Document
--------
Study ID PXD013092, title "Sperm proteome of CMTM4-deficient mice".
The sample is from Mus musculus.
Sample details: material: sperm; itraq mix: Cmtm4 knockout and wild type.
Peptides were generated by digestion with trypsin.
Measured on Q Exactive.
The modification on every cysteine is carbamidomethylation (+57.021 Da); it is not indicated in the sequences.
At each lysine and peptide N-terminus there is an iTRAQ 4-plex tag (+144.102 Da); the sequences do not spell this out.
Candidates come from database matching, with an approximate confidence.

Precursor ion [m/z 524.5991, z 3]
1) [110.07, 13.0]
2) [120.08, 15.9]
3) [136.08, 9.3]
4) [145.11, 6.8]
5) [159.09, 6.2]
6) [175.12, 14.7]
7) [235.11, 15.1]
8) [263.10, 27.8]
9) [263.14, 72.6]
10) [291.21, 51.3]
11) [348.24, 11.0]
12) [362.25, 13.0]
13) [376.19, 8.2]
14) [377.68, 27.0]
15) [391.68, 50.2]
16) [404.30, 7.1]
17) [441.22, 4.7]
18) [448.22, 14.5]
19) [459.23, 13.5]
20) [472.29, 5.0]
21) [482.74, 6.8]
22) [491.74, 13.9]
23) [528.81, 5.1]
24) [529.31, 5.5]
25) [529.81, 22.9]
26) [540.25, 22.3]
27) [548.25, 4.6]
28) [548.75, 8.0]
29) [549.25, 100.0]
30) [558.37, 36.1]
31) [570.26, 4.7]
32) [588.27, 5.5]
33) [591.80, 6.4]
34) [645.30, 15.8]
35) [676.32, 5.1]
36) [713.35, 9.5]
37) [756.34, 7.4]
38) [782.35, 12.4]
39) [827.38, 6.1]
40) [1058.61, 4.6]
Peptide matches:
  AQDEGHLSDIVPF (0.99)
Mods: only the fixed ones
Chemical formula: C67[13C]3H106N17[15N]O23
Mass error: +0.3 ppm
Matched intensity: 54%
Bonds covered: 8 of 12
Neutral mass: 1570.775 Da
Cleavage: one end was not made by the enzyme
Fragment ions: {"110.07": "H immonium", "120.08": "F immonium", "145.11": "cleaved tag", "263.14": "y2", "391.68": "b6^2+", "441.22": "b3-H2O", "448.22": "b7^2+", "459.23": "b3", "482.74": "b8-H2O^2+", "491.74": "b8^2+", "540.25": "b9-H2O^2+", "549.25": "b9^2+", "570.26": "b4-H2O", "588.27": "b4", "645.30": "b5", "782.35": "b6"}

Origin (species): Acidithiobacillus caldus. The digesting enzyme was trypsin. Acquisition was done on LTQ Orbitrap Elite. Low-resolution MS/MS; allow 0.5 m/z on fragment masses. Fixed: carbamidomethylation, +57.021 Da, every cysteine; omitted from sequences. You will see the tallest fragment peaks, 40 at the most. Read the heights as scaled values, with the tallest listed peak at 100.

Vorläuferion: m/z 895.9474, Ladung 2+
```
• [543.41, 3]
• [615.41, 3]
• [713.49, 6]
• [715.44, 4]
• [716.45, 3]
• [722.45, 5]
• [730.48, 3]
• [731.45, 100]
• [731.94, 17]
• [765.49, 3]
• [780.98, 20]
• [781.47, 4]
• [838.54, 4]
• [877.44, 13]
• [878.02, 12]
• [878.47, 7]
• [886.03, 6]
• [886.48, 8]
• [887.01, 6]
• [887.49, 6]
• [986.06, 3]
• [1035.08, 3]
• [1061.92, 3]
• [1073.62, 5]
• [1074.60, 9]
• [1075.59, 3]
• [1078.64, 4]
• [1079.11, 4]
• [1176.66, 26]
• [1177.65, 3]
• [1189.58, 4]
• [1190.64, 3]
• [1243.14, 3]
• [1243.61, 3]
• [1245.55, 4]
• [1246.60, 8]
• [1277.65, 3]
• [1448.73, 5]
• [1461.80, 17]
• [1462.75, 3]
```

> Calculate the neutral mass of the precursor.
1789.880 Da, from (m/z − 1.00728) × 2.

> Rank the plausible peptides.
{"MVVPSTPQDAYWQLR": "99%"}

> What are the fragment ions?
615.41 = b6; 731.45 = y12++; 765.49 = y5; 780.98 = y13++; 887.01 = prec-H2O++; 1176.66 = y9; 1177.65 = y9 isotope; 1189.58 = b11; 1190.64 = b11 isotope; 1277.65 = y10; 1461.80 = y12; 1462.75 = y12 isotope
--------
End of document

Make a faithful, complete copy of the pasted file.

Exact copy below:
Study ID PXD013092, title "Sperm proteome of CMTM4-deficient mice".
The sample is from Mus musculus.
Sample details: material: sperm; itraq mix: Cmtm4 knockout and wild type.
Peptides were generated by digestion with trypsin.
Measured on Q Exactive.
The modification on every cysteine is carbamidomethylation (+57.021 Da); it is not indicated in the sequences.
At each lysine and peptide N-terminus there is an iTRAQ 4-plex tag (+144.102 Da); the sequences do not spell this out.
Candidates come from database matching, with an approximate confidence.

Precursor ion [m/z 524.5991, z 3]
1) [110.07, 13.0]
2) [120.08, 15.9]
3) [136.08, 9.3]
4) [145.11, 6.8]
5) [159.09, 6.2]
6) [175.12, 14.7]
7) [235.11, 15.1]
8) [263.10, 27.8]
9) [263.14, 72.6]
10) [291.21, 51.3]
11) [348.24, 11.0]
12) [362.25, 13.0]
13) [376.19, 8.2]
14) [377.68, 27.0]
15) [391.68, 50.2]
16) [404.30, 7.1]
17) [441.22, 4.7]
18) [448.22, 14.5]
19) [459.23, 13.5]
20) [472.29, 5.0]
21) [482.74, 6.8]
22) [491.74, 13.9]
23) [528.81, 5.1]
24) [529.31, 5.5]
25) [529.81, 22.9]
26) [540.25, 22.3]
27) [548.25, 4.6]
28) [548.75, 8.0]
29) [549.25, 100.0]
30) [558.37, 36.1]
31) [570.26, 4.7]
32) [588.27, 5.5]
33) [591.80, 6.4]
34) [645.30, 15.8]
35) [676.32, 5.1]
36) [713.35, 9.5]
37) [756.34, 7.4]
38) [782.35, 12.4]
39) [827.38, 6.1]
40) [1058.61, 4.6]
Peptide matches:
  AQDEGHLSDIVPF (0.99)
Mods: only the fixed ones
Chemical formula: C67[13C]3H106N17[15N]O23
Mass error: +0.3 ppm
Matched intensity: 54%
Bonds covered: 8 of 12
Neutral mass: 1570.775 Da
Cleavage: one end was not made by the enzyme
Fragment ions: {"110.07": "H immonium", "120.08": "F immonium", "145.11": "cleaved tag", "263.14": "y2", "391.68": "b6^2+", "441.22": "b3-H2O", "448.22": "b7^2+", "459.23": "b3", "482.74": "b8-H2O^2+", "491.74": "b8^2+", "540.25": "b9-H2O^2+", "549.25": "b9^2+", "570.26": "b4-H2O", "588.27": "b4", "645.30": "b5", "782.35": "b6"}

Origin (species): Acidithiobacillus caldus. The digesting enzyme was trypsin. Acquisition was done on LTQ Orbitrap Elite. Low-resolution MS/MS; allow 0.5 m/z on fragment masses. Fixed: carbamidomethylation, +57.021 Da, every cysteine; omitted from sequences. You will see the tallest fragment peaks, 40 at the most. Read the heights as scaled values, with the tallest listed peak at 100.

Vorläuferion: m/z 895.9474, Ladung 2+
```
• [543.41, 3]
• [615.41, 3]
• [713.49, 6]
• [715.44, 4]
• [716.45, 3]
• [722.45, 5]
• [730.48, 3]
• [731.45, 100]
• [731.94, 17]
• [765.49, 3]
• [780.98, 20]
• [781.47, 4]
• [838.54, 4]
• [877.44, 13]
• [878.02, 12]
• [878.47, 7]
• [886.03, 6]
• [886.48, 8]
• [887.01, 6]
• [887.49, 6]
• [986.06, 3]
• [1035.08, 3]
• [1061.92, 3]
• [1073.62, 5]
• [1074.60, 9]
• [1075.59, 3]
• [1078.64, 4]
• [1079.11, 4]
• [1176.66, 26]
• [1177.65, 3]
• [1189.58, 4]
• [1190.64, 3]
• [1243.14, 3]
• [1243.61, 3]
• [1245.55, 4]
• [1246.60, 8]
• [1277.65, 3]
• [1448.73, 5]
• [1461.80, 17]
• [1462.75, 3]
```

> Calculate the neutral mass of the precursor.
1789.880 Da, from (m/z − 1.00728) × 2.

> Rank the plausible peptides.
{"MVVPSTPQDAYWQLR": "99%"}

> What are the fragment ions?
615.41 = b6; 731.45 = y12++; 765.49 = y5; 780.98 = y13++; 887.01 = prec-H2O++; 1176.66 = y9; 1177.65 = y9 isotope; 1189.58 = b11; 1190.64 = b11 isotope; 1277.65 = y10; 1461.80 = y12; 1462.75 = y12 isotope